|Cmdr. Marc Buslik at Wrigley Field | CPD via Twitter|
To the many Chicagoans who change jobs every couple of years or surf the “gig economy,” outgoing 19th District Police Cmdr. Marc Buslik has done the unimaginable: He’s been reporting to work for the same employer since Jimmy Carter was president.
That ends on Wednesday.
“That’s my 63rd birthday, and it has to be my last day on the payroll,” he said, referring to CPD’s mandatory retirement age. “I had thought that I might look for another job when I was 55, but by that time I was having too good of a time to quit. Then I was promoted to commander, and it made little sense to run out of here before I had to go.”
Buslik has been leading the sprawling Town Hall District from its Wrigleyville station house since November 2016, a feat that is itself is an achievement in a department that seems to endlessly shuffle its leadership deck.
And the man whose curriculum vitae includes conducting “covert audio and video surveillance”; being “deputized as a Special Federal Agent with the FBI”; and developing computer tools for policing in an era when Radio Shack and Commodore were the world’s foremost desktop brands, says leading the local district has been his most enjoyable assignment of all.
|The 19th District stretches from Fullerton to Lawrence, the river to the lake.|
Before moving to Town Hall, Buslik spearheaded the department’s rollout of body cameras. And when the Laquan McDonald video prompted a U.S. Department of Justice “pattern and practice” investigation of CPD, Buslik was chosen to be the department’s liaison with federal officials.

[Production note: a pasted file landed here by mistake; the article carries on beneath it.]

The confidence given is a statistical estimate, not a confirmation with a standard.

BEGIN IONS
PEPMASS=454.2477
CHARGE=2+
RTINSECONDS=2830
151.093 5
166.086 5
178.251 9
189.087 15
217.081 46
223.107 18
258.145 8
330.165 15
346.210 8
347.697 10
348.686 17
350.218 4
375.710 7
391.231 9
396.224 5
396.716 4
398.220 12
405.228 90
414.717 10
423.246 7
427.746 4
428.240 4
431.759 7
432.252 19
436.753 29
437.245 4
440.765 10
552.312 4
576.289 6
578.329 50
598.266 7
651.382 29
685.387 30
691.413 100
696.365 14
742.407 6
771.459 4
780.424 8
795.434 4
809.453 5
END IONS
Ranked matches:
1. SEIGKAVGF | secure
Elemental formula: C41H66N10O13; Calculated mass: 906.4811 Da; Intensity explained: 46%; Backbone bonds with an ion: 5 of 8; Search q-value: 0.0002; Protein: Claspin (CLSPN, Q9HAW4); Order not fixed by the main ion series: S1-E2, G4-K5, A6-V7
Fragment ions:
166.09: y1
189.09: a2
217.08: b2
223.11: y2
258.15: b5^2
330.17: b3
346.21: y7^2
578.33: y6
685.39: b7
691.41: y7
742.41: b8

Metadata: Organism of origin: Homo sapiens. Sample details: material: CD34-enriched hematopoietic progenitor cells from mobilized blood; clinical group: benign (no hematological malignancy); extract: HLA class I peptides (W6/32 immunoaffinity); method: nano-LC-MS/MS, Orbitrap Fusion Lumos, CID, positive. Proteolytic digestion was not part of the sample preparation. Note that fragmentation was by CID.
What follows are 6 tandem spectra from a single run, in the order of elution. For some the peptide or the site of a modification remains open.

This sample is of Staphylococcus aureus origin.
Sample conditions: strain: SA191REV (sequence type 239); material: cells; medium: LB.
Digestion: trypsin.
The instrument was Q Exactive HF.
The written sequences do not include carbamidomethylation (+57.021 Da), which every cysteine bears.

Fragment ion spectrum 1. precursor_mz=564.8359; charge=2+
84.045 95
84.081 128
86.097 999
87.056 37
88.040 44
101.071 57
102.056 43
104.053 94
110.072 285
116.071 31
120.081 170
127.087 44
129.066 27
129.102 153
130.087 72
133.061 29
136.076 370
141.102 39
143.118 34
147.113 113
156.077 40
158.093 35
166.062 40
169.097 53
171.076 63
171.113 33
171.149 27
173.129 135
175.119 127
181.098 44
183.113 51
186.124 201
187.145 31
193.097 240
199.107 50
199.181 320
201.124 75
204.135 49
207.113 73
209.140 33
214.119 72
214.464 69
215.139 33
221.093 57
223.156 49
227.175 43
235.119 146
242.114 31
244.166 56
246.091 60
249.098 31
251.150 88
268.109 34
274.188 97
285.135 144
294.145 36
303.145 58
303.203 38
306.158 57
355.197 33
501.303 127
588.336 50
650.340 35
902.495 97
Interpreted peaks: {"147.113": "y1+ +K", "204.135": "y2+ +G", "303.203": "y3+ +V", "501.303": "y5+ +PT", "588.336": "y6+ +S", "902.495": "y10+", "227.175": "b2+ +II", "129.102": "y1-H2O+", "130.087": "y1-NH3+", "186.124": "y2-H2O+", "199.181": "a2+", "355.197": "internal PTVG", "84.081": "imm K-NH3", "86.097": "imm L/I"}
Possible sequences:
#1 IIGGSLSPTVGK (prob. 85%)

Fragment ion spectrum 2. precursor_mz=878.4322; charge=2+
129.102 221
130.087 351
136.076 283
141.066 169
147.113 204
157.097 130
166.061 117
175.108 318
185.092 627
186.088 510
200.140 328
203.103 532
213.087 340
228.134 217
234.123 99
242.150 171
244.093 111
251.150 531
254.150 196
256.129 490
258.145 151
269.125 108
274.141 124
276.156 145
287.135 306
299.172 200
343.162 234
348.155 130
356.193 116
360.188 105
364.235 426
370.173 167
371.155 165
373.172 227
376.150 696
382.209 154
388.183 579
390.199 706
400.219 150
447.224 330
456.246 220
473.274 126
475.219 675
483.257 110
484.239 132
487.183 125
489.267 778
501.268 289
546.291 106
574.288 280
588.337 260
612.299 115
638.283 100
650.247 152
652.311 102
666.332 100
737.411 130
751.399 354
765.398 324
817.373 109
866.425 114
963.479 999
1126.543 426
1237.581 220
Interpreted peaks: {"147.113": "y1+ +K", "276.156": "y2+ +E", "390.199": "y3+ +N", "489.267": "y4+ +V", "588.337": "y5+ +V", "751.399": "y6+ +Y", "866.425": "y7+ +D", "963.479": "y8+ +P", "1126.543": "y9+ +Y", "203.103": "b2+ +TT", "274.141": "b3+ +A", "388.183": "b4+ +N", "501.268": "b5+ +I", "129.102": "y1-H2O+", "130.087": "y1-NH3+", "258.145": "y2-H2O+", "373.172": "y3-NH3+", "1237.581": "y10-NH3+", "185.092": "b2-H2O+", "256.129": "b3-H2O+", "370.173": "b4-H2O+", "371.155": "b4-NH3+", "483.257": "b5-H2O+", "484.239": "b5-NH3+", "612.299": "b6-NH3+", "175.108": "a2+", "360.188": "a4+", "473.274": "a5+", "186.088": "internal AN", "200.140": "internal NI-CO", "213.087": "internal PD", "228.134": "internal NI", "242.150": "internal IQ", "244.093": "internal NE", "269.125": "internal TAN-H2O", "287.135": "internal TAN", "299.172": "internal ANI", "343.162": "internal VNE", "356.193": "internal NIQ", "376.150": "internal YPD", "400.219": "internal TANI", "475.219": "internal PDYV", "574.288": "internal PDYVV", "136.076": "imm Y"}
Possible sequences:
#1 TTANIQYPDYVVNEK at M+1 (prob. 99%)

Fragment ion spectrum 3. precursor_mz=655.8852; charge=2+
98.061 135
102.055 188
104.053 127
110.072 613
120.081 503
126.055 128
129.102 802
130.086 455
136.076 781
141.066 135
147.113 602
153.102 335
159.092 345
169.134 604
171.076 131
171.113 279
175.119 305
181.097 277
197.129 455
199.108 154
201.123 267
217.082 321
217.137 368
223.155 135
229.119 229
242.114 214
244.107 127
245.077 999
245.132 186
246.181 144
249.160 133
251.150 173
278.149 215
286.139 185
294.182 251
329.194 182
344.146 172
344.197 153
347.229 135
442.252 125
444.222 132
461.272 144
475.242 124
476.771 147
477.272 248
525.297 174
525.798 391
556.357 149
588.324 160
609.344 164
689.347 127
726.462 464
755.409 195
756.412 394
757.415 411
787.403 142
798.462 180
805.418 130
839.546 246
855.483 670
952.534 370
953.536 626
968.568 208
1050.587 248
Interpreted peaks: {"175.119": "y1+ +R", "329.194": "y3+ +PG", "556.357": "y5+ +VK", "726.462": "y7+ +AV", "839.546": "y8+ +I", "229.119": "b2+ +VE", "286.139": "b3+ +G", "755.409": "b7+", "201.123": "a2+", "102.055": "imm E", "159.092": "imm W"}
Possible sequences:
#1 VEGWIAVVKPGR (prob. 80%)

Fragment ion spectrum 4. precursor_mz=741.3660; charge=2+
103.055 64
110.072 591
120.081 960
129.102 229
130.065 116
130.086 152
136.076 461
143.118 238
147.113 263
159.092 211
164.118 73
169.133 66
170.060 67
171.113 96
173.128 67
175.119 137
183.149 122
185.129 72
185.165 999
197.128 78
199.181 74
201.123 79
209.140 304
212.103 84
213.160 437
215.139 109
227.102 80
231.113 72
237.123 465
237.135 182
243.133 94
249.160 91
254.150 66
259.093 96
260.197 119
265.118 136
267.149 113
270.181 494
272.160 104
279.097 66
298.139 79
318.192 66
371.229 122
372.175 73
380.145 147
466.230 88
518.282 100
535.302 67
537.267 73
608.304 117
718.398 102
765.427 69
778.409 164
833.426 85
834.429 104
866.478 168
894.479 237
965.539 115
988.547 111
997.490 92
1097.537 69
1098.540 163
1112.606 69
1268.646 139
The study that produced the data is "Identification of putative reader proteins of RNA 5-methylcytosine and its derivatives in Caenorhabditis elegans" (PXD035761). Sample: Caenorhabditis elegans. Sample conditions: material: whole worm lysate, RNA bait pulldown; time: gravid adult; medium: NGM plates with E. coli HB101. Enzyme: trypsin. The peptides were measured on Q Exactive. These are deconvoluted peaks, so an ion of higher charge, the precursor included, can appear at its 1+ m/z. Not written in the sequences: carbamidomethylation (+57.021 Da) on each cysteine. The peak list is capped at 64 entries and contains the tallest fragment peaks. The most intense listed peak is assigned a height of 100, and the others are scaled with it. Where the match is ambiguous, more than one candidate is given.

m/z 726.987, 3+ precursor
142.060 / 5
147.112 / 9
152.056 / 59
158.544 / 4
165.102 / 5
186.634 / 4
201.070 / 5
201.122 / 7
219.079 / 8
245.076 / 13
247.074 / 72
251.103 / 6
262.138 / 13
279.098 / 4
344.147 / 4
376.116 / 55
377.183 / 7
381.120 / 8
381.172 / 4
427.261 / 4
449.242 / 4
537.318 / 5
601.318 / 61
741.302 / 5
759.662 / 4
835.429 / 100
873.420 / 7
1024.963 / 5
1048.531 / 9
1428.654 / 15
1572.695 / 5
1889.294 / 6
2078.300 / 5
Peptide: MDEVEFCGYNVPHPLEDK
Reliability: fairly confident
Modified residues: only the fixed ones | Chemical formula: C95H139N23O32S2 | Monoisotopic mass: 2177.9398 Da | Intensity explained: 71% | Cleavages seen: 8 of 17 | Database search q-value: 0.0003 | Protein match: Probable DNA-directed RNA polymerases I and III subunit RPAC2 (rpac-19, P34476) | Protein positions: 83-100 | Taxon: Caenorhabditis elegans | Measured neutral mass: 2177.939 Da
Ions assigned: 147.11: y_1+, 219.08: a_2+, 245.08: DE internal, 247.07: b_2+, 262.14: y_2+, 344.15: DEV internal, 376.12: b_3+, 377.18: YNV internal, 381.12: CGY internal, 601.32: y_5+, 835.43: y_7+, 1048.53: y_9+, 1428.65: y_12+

“Body cameras are the police officers’ and community’s best friend,” Buslik said. “They keep everyone safer by helping to calm tensions when all know that they’re being recorded and keep people safe. They help keep police officers accountable, and they prove that we do things the right way.”
And, as for that federal investigation, the 39-year veteran says Chicago’s cops “should embrace the [resulting] consent decree…We’ve screwed some things up over the years, but it’s not as bad as some feel a need to claim. But the decree will help us be as good as we can be.”
What lies ahead for the department? “Our biggest challenge is how to fully participate in the social welfare system,” Buslik said. “The effort that we are doing here in the 19th District in interacting with people who are mentally ill or in crisis is an excellent example of how to leverage the reality that the police often carry the burden to help people in crisis: whether mental health, housing or substance use.”
“Cops will occasionally say, ‘But we’re not social workers.’ And they’re right—but we are part of that social welfare system with a responsibility to keep all of our communities safe.”
Calling anti-violence efforts “a big inter-related system of systems,” Buslik said police “need to figure out how to take the lead with a whole range of other agencies and services: schools, parental education, recreation, jobs, housing, and hunger.”
“I think Mayor Emanuel began that effort and I expect to see Mayor Lightfoot approach violence similarly.”
|Patrolman Marc Buslik | CPD via Twitter|
Buslik also noted the progress CPD has made in taking care of its own officers over the years. “How we embrace our own mental health” is one of the most significant changes he’s seen in nearly 40 years on the job, he said while crediting former Supt. Terry Hillard with “helping us de-stigmatize seeking help.”